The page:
Last Updated on July 17, 2022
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Warren Buffett says “This 1 Simple Habit Separates Successful People From Everyone Else”:
“The difference between successful people and really successful people is that really successful people say no to almost everything.”
It seems more important to know what you DON’T want, than what you DO. And it makes sense, really:
- If you focus all your efforts on just what you want, you will probably miss opportunities that may otherwise grab your attention;
- You are also more likely to take on tasks that you really don’t want but you think will get you closer to what you want.
One of the first things I learned when I started working as an engineer, that I never was taught in school, was that the purpose of calculating probabilities is not to predict the exact value of a variable at any given point in the future, but rather to eliminate the much bigger space in which the variable is not expected, in order to define the narrow “cone” of possible values in which it might be found in the near future. Of course, the base of this cone and the space of possible positions increases the farther you go in the future with your prediction, but it still retains its cone shape that eliminates a huge area where whatever you are tracking is not expected to show up.
So, it seems logical that there is more benefit in any given situation or condition to focus on the negatives or inverted assumptions than on “positive thinking” and affirmative statements. Some time ago I went through the thought exercise described below that may provide some more insight into why I make such a suggestion.
Logical vs. Causal Conditionals
The well-known “if/then” statement can be either used as a logical conditional statement or as a statement of causality.
The statement: “If A is a square, then A is a quadrilateral” is a logical statement, while “If switch S is thrown, then bulb B shall light” describes a causal relationship similarly, for example, to an engineering requirement.
Causal relationships are easy to disprove because the stated condition is usually not sufficient for the effect to materialize because in most cases there are other necessary conditions that have to be satisfied in order for the statement to be true. In other words, there are several things that can go wrong to prevent the bulb to light up when the switch is thrown. A connection to the power source might be loose or the bulb might be broken …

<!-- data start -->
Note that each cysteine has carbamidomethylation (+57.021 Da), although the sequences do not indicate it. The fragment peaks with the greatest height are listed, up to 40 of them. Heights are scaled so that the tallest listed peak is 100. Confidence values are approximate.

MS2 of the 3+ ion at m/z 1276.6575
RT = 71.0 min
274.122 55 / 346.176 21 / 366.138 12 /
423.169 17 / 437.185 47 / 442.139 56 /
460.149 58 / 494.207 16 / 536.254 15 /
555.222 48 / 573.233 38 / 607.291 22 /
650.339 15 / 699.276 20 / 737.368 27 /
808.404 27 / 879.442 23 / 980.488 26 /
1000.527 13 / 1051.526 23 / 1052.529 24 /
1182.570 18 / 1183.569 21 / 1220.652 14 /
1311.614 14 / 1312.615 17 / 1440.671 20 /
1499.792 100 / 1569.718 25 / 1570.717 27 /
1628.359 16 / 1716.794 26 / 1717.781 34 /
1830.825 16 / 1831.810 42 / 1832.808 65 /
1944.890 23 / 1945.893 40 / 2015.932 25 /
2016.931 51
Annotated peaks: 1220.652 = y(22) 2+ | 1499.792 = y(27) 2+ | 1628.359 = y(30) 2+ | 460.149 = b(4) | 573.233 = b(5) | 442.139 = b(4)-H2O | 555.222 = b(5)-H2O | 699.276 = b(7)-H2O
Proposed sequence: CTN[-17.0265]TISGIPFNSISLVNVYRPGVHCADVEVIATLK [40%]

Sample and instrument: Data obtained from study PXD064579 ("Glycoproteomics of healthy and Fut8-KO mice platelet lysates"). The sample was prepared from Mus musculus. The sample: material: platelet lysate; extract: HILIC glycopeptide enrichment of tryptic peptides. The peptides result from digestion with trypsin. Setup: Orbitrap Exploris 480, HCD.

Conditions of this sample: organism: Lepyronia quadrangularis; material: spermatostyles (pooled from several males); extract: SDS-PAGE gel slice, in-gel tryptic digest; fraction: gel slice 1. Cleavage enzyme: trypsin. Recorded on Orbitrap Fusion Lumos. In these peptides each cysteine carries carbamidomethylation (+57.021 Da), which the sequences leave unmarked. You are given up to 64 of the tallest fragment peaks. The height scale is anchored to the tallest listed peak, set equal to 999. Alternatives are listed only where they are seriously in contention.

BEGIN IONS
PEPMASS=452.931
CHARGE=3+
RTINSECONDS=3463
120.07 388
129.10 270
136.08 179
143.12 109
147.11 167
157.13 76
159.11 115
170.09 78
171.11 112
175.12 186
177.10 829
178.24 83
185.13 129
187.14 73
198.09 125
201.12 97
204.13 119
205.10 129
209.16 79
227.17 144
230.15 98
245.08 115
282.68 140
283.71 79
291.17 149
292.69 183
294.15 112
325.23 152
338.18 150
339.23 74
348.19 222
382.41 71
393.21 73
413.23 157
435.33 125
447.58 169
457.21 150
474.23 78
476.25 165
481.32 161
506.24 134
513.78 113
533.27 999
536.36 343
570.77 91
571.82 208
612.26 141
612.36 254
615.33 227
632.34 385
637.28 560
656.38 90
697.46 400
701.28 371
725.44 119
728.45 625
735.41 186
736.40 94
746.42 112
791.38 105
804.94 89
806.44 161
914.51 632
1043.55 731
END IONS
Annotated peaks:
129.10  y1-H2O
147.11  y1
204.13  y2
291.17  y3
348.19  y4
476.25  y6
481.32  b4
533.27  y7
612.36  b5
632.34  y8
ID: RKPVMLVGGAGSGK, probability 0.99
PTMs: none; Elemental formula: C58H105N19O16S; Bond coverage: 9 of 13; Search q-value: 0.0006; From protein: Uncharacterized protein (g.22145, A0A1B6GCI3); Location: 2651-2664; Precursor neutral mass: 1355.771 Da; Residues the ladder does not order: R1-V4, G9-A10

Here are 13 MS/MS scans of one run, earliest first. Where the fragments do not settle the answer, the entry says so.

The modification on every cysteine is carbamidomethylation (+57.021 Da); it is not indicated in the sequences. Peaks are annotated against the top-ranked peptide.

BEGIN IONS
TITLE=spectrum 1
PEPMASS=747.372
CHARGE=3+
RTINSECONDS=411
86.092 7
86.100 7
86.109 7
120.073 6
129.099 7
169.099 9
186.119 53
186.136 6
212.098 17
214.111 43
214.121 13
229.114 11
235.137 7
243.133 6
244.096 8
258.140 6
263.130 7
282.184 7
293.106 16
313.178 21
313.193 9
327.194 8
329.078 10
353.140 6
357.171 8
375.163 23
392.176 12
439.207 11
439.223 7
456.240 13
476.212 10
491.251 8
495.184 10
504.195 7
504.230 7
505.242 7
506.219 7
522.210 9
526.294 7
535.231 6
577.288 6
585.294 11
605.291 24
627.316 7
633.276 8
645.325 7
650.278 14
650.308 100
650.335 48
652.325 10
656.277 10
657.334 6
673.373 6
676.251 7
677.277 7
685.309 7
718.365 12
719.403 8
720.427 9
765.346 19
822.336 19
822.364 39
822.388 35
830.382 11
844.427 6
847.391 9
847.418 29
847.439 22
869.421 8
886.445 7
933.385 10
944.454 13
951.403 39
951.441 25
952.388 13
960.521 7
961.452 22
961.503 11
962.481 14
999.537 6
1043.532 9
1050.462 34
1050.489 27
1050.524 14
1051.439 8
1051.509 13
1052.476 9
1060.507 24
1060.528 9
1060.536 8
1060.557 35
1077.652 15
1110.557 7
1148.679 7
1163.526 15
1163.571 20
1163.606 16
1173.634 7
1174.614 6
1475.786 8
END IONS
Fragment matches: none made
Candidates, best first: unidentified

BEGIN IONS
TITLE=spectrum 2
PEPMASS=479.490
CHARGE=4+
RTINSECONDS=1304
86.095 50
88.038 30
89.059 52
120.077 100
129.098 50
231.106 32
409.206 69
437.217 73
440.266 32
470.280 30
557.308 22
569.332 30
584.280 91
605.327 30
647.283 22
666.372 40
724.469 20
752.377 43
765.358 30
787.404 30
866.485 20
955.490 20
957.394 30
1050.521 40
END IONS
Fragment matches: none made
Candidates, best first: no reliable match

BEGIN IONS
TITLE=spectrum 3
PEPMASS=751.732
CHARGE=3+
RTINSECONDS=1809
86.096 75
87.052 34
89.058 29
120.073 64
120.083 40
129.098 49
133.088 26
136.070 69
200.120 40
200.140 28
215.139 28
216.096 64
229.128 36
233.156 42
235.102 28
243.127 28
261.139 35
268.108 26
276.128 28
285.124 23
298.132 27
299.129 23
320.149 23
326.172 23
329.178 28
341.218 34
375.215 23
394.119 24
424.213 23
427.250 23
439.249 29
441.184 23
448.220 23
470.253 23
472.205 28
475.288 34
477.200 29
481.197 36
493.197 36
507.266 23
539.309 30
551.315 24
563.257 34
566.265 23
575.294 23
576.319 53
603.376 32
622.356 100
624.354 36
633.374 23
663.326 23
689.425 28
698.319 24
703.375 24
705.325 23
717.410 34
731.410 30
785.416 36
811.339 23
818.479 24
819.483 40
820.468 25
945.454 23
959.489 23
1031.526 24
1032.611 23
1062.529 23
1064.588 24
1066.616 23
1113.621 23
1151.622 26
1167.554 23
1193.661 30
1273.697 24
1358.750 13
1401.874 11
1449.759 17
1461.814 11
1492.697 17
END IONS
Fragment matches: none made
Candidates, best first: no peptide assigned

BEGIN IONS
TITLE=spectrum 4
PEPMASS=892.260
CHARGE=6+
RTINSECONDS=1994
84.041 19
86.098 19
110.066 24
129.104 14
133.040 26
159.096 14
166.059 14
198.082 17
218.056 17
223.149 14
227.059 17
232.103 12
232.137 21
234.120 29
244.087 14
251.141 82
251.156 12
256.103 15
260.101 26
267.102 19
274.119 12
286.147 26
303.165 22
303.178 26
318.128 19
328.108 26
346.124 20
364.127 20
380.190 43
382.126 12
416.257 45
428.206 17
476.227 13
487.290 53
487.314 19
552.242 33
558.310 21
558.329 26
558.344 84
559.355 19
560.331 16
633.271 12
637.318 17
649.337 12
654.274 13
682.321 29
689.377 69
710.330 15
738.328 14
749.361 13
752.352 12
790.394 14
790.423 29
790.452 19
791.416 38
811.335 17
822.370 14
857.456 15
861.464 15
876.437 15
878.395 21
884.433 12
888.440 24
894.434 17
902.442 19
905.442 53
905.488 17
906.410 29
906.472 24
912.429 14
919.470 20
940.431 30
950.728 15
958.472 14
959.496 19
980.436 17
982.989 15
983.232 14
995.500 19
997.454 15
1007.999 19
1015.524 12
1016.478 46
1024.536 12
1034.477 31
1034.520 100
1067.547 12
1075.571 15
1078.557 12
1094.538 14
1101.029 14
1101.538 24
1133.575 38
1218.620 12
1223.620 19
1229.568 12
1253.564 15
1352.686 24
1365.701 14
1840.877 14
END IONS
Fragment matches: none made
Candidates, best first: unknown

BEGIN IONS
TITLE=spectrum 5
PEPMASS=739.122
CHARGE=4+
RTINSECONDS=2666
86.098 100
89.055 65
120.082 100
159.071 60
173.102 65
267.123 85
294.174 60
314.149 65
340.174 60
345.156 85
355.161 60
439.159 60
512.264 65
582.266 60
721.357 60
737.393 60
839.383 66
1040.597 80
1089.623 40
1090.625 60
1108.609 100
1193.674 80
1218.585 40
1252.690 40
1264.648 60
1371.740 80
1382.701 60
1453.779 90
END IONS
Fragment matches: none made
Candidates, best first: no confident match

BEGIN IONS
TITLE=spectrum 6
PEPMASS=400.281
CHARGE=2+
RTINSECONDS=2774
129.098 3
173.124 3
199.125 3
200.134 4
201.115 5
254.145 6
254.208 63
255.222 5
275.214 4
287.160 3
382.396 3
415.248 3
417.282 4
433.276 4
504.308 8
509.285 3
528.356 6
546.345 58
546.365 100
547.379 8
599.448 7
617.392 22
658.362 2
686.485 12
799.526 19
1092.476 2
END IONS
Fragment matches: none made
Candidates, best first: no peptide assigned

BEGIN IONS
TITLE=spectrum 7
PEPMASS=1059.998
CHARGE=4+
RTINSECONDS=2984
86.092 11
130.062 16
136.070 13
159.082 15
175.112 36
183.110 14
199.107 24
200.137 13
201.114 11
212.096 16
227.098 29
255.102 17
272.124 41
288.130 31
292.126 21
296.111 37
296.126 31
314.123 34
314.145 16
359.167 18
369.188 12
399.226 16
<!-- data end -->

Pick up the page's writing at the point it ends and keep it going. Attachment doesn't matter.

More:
Logical statements, from the other side, are harder to disprove. If the bulb does not light, we are not justified in concluding the switch was not thrown, but if A is not a quadrilateral, we are justified in concluding that A is not a square.
We can, however, say for sure that if the switch is not thrown, then the bulb will not light (regardless of the state of all other necessary conditions); but we can not say that if A is not a square, then it is not a quadrilateral, because it could be a rectangle, rhombus or some other type of quadrilateral.
It is immediately obvious that the difference between these two types of statements is the fact that a logical statement is about a particular entity (e.g. the square) and one of its class attributes (it is a quadrilateral), while a causal statement is usually about an entity (the switch) and the effect that its change of state (“is thrown” method) has on the state of another entity (the bulb will light).
So, my conclusion here would be that if a conditional “if/then” statement is used for defining a class relationship between an object and its container class, the statement is most probably logical, but if the statement is used in the definition of a functional working relationship between two objects the statement is causal !?
If this is true, we can then represent logical conditionals with a hierarchical organization chart (or tree) and causal conditionals with a linear branching (flowchart) configuration and identify all possible relationships between the elements of each statement.
When looked at this way, another difference between the two statements comes out. The original two positive statements were:
- If A is a square, then A is a quadrilateral (Always True) – because the mapping is N to 1 (the structure is stable with a sink attractor)
- If the switch S is thrown, then bulb B lights (Maybe True) – because the state of other necessary conditions is not known (the working structure is missing an input)
However, when presented in their inverted form the statements will also invert their properties compared with the previous case and will look like this: